In a recent interview with ESPNFC, Jose Mourinho said he was “scared” when Radamel Falcao joined Manchester United on loan last season. The Chelsea boss professed himself to be a longtime admirer of the Colombian striker, who he called a “predator in the box.” Falcao was indeed prolific in his time with Porto in the Portuguese Liga and later at Atletico Madrid, where he established himself as one of the finest strikers in the world.
He’s struggled, though, ever since tearing his cruciate ligament in a French Cup match with Monaco in early 2014. His season-long loan to Man United yielded a paltry four goals in 26 Premier League appearances, leading many to wonder if the injury to his ACL had brought about an early demise.
But Mourinho has no such concerns.
“We had a very exhaustive analysis of his condition before we made a decision. Our doctor had real work to investigate all of that. He is not, for sure, a physical problem. So if it’s not physical we can make him score goals again.”
No one who self-proclaims himself the “Special One” is likely to be short on confidence. And Mourinho indeed seems confident that he can get Falcao back to his best. At 29, the former Atleti man should be reaching his peak and if Mourinho can indeed get him firing again, he may find himself with two of the most dangerous strikers in Europe on his squad in Falcao and Diego Costa.
Mourinho’s decision to gamble on a season-long loan of Falcao has raised eyebrows. But Jose Mourinho is nothing if not one of the most calculating managers in world football; for him to roll the dice on Falcao, there has to be some reasoning behind it. Much of that reasoning likely stems from a Premier League clash between Chelsea and Manchester United that took place in April at Stamford Bridge.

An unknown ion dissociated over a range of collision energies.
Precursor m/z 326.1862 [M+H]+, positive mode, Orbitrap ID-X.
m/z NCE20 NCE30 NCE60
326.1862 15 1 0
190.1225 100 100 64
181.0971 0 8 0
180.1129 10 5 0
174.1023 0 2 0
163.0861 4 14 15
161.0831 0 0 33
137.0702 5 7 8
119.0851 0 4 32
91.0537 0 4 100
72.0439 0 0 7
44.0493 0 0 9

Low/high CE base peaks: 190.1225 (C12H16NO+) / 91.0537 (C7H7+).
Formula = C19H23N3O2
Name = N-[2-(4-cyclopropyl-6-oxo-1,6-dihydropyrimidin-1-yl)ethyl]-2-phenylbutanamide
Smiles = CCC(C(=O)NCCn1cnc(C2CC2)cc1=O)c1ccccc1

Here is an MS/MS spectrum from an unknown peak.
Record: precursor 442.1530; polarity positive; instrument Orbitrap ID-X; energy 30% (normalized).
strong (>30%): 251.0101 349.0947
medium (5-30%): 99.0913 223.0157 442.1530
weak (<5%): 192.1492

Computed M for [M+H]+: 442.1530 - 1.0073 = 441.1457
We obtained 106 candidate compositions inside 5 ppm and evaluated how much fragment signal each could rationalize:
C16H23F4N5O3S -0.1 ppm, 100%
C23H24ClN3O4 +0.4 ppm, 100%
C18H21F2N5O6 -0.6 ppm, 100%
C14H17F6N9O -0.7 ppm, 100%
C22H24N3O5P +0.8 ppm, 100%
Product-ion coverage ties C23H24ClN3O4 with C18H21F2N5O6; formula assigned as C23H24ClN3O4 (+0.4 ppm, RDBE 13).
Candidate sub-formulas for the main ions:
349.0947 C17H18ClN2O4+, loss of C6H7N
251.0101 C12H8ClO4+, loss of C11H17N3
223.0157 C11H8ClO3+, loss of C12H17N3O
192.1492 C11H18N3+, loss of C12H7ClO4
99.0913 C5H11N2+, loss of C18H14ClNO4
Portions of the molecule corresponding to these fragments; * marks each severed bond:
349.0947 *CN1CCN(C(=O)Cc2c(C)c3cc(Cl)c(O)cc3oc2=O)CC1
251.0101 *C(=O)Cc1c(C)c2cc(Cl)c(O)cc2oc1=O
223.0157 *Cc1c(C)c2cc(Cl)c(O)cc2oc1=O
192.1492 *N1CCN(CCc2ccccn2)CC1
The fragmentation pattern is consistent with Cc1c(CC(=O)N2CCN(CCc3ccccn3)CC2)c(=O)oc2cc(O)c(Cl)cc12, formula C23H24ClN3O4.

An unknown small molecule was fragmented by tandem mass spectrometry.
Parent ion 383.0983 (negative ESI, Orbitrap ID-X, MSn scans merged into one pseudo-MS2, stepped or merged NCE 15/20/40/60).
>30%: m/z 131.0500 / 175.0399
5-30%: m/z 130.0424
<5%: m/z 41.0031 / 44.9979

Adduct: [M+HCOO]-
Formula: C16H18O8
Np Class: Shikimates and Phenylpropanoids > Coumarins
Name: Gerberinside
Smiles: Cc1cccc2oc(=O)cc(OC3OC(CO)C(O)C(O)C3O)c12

In that match, Falcao made no less than 60 high-intensity sprints against Chelsea. Blues defender Gary Cahill recalls trying to mark the Colombian as having been something of a nightmare in that game, telling Sky Sports:
He was always pulling you left to right, coming short and running behind. Even when he wasn’t getting a lot of the ball, off the ball I was having to do a lot of running, chasing him and he was moving me around every two minutes. He made that game tough and there was a lot of movement people didn’t see because the ball was elsewhere.
But Falcao’s performance against Chelsea last April was atypical of his efforts at United last season. It still remains to be seen whether he can ever again reach the goal-scoring heights he hit during his two seasons at Atletico Madrid, although if there’s a manager in the game capable of motivating players to overcome mental blocks, it’s surely Jose Mourinho. Signing Falcao was a gamble, but if it pays off, the Special One will have pulled off one of the transfer coup of the summer.